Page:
MaRS Library How do I identify competitors?
Researching a market? Our free online course Introduction to Market Sizing offers a practical 30-minute primer on market research and calculating market size.
Finding competitors is easier if you’ve already identified at least one before you begin your research. With one competitor name, you can look for profiles or news that may list their – and your – competitors, and build out from there.
If you haven’t identified a competitor, try asking around—or connecting with a MaRS advisor to see if they know of any companies you should have on your radar.
This page consists of the following sections:
I. Competitor startups
Here are your best bets:
CrunchBase: Use the Browse companies feature to view companies within broad industry segments or use the advanced search feature to search for keywords. You can also use CrunchBase’s tags to further refine your search. Some—but not all—CrunchBase company profiles list competitors.
YouNoodle: YouNoodle is a relatively new service that allows you to browse startups by category and follow those of interest.
Techvibes Startup Companies: This is essentially an alphabetical list of startups. It can be filtered by city but is not truly searchable.
Techvibes Technology Companies: Search for keywords to identify competitors on Techvibes’ list of technology companies.
AngelList: This resource provides lists of startup companies by continent, by country, and by city.
Twitter has also become an important pre-launch and launch channel for many startups. Use a Twitter monitoring tool such as twazzup to track keywords relevant for you.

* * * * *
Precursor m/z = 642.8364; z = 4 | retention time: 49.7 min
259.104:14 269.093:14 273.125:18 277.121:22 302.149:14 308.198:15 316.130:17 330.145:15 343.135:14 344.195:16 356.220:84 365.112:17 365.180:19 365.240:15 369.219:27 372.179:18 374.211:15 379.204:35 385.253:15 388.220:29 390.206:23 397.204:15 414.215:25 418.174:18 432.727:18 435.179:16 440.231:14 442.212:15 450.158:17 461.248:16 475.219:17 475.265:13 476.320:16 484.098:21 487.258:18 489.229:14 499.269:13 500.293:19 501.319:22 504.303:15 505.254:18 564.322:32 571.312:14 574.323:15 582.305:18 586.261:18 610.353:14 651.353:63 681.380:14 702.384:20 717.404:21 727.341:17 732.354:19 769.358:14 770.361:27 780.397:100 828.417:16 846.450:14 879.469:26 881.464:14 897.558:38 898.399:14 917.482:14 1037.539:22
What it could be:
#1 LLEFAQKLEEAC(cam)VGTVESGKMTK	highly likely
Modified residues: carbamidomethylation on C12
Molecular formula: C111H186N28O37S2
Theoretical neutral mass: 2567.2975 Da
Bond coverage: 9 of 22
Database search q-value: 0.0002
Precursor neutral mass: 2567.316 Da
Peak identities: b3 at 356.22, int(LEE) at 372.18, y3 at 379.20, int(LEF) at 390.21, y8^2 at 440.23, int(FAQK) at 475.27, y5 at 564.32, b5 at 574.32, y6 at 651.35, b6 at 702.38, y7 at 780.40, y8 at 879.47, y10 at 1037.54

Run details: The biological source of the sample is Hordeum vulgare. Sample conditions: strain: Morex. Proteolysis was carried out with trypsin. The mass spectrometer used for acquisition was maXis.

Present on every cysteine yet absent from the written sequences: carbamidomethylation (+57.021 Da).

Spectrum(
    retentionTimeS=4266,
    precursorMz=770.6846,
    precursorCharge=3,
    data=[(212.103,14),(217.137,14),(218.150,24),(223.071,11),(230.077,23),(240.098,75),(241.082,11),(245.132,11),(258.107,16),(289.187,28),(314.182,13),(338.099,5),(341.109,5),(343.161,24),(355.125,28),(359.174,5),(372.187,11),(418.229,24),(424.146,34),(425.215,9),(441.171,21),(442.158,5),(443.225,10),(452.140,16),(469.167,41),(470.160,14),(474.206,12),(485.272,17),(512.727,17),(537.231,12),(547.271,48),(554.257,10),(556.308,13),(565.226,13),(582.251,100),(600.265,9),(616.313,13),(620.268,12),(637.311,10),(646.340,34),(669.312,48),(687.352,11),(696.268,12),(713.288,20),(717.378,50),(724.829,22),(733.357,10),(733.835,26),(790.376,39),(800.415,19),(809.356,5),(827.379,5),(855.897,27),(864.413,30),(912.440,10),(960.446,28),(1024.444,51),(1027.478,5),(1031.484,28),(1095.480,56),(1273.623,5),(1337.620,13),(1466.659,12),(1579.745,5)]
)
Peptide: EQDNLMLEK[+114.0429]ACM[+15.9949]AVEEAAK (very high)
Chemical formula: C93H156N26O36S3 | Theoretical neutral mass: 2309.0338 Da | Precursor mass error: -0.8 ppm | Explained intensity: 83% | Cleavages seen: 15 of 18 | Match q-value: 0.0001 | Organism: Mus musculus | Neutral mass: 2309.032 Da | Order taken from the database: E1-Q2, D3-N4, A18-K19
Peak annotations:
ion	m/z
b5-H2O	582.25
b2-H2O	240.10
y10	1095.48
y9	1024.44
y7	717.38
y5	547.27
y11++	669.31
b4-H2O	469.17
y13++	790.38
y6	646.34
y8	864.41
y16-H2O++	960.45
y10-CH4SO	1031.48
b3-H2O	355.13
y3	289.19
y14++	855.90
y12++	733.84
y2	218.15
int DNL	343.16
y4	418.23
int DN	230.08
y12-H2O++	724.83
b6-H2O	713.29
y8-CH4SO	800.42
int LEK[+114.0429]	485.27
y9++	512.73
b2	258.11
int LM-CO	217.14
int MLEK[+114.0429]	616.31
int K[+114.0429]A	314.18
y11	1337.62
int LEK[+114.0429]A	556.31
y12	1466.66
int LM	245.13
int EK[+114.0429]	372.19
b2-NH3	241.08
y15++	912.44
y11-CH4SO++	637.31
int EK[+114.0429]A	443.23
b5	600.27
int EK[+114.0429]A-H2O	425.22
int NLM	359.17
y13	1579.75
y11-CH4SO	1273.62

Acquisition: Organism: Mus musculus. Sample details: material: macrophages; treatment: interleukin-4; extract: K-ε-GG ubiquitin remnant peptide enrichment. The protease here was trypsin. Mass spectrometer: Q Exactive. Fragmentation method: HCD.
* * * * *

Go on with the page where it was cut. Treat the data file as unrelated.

II. Other competitors
If you are looking for more established competitors OR are in the enterprise space, you can use these sources to identify relevant companies:
- periodical directories, rankings, and buyer/supplier guides
- associations’ member directories, and buyer/supplier guides
Kompass: Kompass is a business- company directory with over three million listings and global coverage. Search by keyword against descriptions of company products and services or browse by categories. If you know the relevant SIC or NAICS industry code (these are codes used to categorize industries), you can search by these as well.
Periodical directories, rankings, and buyer/supplier guides
Many periodicals that target a specific vertical publish directories or rankings of companies within their own industry or of key vendor groups. They may also publish guides to vendors, technology or suppliers in their industry. This kind of content may be published as a special issue or as a feature article, and is usually published annually and at the same time each year.
Not sure what these are or how they could add value to you? Here’s an example:
STORES Software Sourcebook: If you’re developing a solution or app in the retail space, this special supplement to STORES magazine, published by the US National Retail Federation, lists software by category.
To get you started, try one or more of these links:
PennWell: PenWell is a leading B2B publisher that covers the following industries: oil and gas, power, water, fire, dental, IT, electronics, optoelectronics, renewable energy, aerospace and defence, LEDs and lighting.
Penton: Penton is another large B2B publisher. It covers digital media and communications, electronics, electrical systems, energy and construction, food, restaurant, wealth management and other industries.
Connectiv – The Business Information Association is the global business information association that accelerates innovation for leading and emerging content, data and technology companies. It navigates the evolving content technology landscape to help member companies manage change.
Magazines Canada – Business Media: Here you can click through to the online versions of most major Canadian B2B magazines.
- Life sciences general.
- What is marketing communication (MarCom)?.
- Environmental analysis (or PEST)—an element of your startup’s strategic plan.
- Venture capital: Financing a startup in the later stage of company development.
- Elements of a product’s value proposition: Functional, self-expressive and emotional benefits.